After seeing the Systems Design Engineering 2017 Class Profile, I was deeply inspired to create a class profile for my Software Engineering class. I owe a lot to my class and my program, and felt incredibly lucky to be a part of it. Prior to university, I knew very little about software engineering, so studying it at the University of Waterloo never occurred as an option. If my friend never suggested to me to study at the University of Waterloo, I wouldn’t be where I am today.
I wanted to create a class profile capturing what I wished I knew before university. I wish I knew what studying software engineering was like, what opportunities were available, how much debt I’d graduate with, if it’s too late for me to start coding, etc. There’s a lot of focus from the media on what software engineers in the industry are like, but the path connecting their beginnings to employment is still mysterious.
The goal of our class profile is to share the life of software engineering students, covering topics such as co-op, academics, lifestyle, and much more, and to increase the transparency of the transition from a high school student to a full-time software engineer.
You can check out the final result here.
UW Software Engineering 2018 Class Profile
The UW Software Engineering 2018 Class Profile is a report that showcases who SE students are, what they've done, and…
Understanding the questions
I gathered what people wanted to know about Software Engineering (SE) students through a survey. The goal of the survey is to gather questions from the target audience. In this project, the target audience is composed of students who are either interested in or new to software engineering.
I created a Google Form to collect questions current SE students wish they knew during high school, or what they wanted to learn more about. SE students were asked because they were students who were once interested in SE and are possibly still new to SE (depending on the year). In total, I collected 152 questions from 40 survey responses across 5 class of SE students.
I went through all of the questions and collapsed any questions that were redundant. I then classified the question type:
- One dimensional: Can be answered by one data point. Ex: How many hackathons did students attend?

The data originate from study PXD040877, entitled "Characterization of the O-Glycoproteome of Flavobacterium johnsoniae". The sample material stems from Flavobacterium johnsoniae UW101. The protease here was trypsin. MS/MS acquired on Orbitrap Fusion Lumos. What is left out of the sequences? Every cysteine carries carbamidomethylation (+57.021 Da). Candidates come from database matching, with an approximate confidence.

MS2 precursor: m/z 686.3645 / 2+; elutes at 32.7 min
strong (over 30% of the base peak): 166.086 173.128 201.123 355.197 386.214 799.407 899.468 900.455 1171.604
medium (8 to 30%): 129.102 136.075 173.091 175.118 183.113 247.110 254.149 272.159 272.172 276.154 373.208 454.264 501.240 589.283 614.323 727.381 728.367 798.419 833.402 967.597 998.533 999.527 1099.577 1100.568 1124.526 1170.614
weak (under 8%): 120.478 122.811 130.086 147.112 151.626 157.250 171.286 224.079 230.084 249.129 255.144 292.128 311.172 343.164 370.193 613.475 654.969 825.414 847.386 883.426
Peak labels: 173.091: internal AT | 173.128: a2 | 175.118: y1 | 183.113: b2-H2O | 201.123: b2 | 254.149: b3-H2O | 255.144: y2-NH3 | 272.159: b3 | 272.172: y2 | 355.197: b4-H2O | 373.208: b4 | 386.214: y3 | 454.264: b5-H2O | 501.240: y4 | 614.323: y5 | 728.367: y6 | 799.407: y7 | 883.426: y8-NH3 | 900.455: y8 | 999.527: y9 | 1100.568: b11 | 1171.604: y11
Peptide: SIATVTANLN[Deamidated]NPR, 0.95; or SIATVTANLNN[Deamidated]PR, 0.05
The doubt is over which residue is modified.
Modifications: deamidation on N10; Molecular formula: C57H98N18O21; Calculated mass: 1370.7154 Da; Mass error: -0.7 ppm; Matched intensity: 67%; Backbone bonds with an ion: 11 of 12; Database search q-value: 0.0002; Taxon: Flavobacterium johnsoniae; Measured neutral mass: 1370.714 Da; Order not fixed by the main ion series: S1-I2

- Two dimensional: Can be answered by two data points. Ex: Do grades affect salary?
Afterwards, I removed questions that were too specific or could not be included in the survey (dating life, sex, etc.). The latter questions were separated into a second anonymous class survey and is not associated with this class profile.
Designing the survey
One of the main challenges was trying to get a high response rate. Since the survey involved sharing personal data, students were more likely to be reluctant to respond. The goal was to get an 80% response rate, so I made several compromises to the survey:
- It should take 15 minutes to respond, meaning we had to cut questions.
- Its responses should not be seen by any students including myself. The technicalities are discussed in the section below.
Once the questions were fully sorted, the questions were broken down into individual survey questions. Some questions were also shortened for brevity. For example, hackathon attendance per term was shortened to hackathon attendance throughout university.
I did a beta test on a small group of students to gather feedback on the survey. The feedback consisted of catching edge cases (ex: there’s no numerical grade during an exchange term, some people skipped a co-op). After addressing the feedback, the class survey was ready.
Surveying the SE class of 2018
To further incentivize the class to fill out the survey, I talked to several professors to see how they’ve incentivized students in the past to fill out faculty surveys. Luckily, Derek Rayside, our FYDP professor, was supportive of the class profile and offered to add marks for everyone if the survey reached an acceptable response rate.
In addition, Patrick Lam, the director of Software Engineering, agreed to teach our weekly class wearing a silly outfit if we could reach an 80% response rate.